A return to ancestral conditions can result in evolutionary reversal, but it is not inevitable.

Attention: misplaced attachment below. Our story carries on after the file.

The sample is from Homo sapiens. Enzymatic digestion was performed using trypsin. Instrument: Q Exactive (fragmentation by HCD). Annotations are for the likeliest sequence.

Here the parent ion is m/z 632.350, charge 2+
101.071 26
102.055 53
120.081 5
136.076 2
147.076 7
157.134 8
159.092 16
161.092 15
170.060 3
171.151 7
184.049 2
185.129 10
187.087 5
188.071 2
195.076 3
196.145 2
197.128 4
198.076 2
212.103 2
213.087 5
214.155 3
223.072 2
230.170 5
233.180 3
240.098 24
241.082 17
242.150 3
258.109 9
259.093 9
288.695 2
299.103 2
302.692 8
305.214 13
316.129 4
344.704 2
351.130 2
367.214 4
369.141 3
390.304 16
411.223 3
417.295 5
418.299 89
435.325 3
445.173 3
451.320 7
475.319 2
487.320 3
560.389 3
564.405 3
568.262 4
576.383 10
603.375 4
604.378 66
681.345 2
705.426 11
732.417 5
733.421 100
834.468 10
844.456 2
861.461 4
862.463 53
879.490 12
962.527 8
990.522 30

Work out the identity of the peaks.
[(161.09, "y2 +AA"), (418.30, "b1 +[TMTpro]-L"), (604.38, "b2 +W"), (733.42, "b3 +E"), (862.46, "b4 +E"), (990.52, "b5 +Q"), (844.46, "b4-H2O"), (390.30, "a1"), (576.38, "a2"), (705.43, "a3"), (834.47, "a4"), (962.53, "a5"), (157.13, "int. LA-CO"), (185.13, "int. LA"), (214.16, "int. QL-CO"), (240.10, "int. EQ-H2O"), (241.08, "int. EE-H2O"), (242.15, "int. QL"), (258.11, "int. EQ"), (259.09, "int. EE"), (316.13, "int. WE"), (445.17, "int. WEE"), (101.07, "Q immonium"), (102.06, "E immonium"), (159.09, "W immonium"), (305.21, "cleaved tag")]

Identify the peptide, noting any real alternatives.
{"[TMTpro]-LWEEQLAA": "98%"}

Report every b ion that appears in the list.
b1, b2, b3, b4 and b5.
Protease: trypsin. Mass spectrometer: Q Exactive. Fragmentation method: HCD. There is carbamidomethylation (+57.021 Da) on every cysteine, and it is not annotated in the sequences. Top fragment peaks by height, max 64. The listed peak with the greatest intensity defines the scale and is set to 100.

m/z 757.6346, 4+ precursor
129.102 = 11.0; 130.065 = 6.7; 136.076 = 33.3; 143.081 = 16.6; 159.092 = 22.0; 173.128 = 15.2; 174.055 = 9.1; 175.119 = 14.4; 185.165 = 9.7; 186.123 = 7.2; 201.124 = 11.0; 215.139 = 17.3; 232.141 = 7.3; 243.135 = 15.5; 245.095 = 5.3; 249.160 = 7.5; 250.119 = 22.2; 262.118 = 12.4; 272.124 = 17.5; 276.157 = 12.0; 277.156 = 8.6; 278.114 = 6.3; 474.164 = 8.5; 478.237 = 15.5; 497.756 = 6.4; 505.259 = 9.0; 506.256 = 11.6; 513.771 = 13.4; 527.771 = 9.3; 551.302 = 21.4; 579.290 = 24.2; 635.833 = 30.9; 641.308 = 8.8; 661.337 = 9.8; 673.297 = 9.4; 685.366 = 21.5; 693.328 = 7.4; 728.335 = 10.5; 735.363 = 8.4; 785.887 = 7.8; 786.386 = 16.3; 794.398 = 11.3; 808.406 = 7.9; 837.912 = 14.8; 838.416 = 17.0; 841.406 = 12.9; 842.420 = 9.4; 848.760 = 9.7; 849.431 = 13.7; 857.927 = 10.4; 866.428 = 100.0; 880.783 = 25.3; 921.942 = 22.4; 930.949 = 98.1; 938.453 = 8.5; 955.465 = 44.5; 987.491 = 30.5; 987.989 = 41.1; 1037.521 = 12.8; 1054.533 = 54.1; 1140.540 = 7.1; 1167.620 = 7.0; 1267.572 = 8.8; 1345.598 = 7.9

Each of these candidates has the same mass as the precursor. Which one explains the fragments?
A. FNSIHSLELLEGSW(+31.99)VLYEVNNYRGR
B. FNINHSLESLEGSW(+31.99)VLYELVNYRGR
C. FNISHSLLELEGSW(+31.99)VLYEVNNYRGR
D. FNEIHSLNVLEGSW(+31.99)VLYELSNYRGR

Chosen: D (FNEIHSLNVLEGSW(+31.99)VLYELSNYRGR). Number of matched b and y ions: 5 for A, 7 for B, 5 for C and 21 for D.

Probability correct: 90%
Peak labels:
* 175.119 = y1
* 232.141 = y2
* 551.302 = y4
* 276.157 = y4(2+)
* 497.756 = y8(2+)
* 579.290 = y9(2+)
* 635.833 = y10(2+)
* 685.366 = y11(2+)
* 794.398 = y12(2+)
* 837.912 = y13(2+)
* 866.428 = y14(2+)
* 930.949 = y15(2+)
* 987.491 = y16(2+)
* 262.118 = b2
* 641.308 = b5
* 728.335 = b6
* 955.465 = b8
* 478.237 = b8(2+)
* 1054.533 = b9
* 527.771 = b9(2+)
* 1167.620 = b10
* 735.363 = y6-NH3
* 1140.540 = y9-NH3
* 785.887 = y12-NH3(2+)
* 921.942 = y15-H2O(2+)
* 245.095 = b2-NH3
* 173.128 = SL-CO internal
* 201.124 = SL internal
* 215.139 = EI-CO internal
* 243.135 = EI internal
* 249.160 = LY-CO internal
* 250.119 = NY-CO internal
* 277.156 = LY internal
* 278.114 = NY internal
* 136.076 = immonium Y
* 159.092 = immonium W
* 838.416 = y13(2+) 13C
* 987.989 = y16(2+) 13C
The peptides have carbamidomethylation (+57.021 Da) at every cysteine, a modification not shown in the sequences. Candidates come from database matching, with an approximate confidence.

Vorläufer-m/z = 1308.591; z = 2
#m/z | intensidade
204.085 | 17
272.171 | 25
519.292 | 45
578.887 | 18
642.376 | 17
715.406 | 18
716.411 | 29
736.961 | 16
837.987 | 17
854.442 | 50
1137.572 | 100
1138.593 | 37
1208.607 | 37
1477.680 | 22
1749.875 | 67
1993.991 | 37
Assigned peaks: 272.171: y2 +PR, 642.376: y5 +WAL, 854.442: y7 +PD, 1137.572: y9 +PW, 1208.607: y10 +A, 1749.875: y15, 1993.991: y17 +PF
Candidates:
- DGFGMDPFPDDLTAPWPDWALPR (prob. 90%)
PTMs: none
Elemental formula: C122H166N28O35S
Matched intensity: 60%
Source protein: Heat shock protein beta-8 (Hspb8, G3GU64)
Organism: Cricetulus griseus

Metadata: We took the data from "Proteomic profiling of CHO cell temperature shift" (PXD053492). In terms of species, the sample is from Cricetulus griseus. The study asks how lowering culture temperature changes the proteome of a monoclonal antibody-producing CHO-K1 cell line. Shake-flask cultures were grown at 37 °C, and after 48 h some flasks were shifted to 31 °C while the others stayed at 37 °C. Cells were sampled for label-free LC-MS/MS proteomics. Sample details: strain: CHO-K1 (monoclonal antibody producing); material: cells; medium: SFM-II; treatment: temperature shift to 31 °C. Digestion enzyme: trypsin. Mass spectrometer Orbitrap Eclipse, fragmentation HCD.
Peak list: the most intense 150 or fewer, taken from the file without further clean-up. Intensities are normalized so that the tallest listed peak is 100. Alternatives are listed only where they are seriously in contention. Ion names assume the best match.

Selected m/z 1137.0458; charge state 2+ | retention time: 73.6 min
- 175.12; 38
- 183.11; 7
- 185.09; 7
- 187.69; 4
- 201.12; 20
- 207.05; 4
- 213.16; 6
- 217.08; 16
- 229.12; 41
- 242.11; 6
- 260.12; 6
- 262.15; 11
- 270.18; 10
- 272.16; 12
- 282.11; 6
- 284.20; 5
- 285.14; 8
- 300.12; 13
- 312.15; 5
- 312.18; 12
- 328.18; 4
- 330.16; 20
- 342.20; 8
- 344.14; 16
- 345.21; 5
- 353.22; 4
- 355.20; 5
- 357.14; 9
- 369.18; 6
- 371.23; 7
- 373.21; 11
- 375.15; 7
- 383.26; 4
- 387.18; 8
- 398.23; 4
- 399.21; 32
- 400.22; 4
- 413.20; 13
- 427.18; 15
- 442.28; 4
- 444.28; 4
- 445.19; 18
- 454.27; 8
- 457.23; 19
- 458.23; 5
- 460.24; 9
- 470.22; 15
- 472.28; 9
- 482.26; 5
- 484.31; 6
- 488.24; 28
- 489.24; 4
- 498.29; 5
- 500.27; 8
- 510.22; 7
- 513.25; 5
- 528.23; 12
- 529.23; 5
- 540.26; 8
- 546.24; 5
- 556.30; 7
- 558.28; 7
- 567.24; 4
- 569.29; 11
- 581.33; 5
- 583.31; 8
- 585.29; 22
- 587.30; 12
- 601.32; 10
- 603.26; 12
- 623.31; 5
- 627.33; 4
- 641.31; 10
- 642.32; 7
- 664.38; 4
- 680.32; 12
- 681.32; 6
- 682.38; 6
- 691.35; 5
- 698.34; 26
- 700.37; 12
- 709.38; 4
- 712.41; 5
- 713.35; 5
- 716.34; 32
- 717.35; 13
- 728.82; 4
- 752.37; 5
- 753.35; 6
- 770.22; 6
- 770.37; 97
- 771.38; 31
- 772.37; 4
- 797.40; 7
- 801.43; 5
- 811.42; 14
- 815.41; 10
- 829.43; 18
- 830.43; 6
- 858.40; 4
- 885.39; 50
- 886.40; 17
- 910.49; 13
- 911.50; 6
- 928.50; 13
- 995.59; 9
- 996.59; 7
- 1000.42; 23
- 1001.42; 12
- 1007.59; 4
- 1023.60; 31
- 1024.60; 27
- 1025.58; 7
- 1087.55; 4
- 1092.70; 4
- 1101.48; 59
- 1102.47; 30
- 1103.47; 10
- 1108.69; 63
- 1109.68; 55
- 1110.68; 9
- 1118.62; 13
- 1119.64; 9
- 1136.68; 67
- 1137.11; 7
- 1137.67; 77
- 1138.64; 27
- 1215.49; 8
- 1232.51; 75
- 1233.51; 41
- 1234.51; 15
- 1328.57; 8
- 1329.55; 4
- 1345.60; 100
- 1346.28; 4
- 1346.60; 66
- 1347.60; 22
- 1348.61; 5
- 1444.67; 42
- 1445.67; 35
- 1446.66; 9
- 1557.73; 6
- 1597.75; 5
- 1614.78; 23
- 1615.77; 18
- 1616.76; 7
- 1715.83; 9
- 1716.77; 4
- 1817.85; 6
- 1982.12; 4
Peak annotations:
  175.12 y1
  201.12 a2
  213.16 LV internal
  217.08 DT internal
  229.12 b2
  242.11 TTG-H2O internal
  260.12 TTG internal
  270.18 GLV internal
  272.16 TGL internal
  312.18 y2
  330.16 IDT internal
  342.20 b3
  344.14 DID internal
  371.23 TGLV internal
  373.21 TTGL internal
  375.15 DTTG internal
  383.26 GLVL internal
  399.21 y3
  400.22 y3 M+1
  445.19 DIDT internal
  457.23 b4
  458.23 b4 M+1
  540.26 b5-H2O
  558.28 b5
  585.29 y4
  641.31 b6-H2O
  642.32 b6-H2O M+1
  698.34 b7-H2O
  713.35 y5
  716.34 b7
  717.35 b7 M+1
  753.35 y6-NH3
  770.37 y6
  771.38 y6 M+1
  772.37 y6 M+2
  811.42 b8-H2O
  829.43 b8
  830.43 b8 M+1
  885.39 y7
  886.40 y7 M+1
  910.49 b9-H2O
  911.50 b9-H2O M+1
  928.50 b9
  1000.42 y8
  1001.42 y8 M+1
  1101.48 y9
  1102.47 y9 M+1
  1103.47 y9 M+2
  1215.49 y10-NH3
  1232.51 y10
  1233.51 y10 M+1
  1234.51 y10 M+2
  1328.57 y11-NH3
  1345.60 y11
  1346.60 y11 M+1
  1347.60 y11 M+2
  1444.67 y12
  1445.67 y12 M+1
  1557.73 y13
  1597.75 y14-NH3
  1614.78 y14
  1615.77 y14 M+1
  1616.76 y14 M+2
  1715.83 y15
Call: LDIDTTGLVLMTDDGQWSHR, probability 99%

If you thought the incubation time of prion infections made for tediously long experiments, save a thought for Teotónio and Rose. As they report in the 23 November Nature, their experiment in fly evolution has been running for 20 years, and now the verdict is in: evolution can be, but is not always reversible (Nature 2000, 408:463-466). Over 100 or more generations, Teotónio and Rose selected flies for survival under starvation conditions, or for reproduction near the beginning, middle or end of their lifespan. Then the different fly populations were returned to their ancestral conditions for 50 generations. Some of the assayed phenotypes returned completely to the values seen at the start of the experiment, but in other cases there was either no significant change, or an initial rapid reversion followed by stalling of evolution, without full convergence to ancestral values. Thus reverse evolution is neither inevitable nor impossible; it is contingent. The failure of full reversal did not appear to be caused by a lack of genetic diversity, as hybrid populations showed similar evolutionary patterns. Instead, the pressure for evolutionary reversal appears to vary depending on the evolved characteristics of each derived population.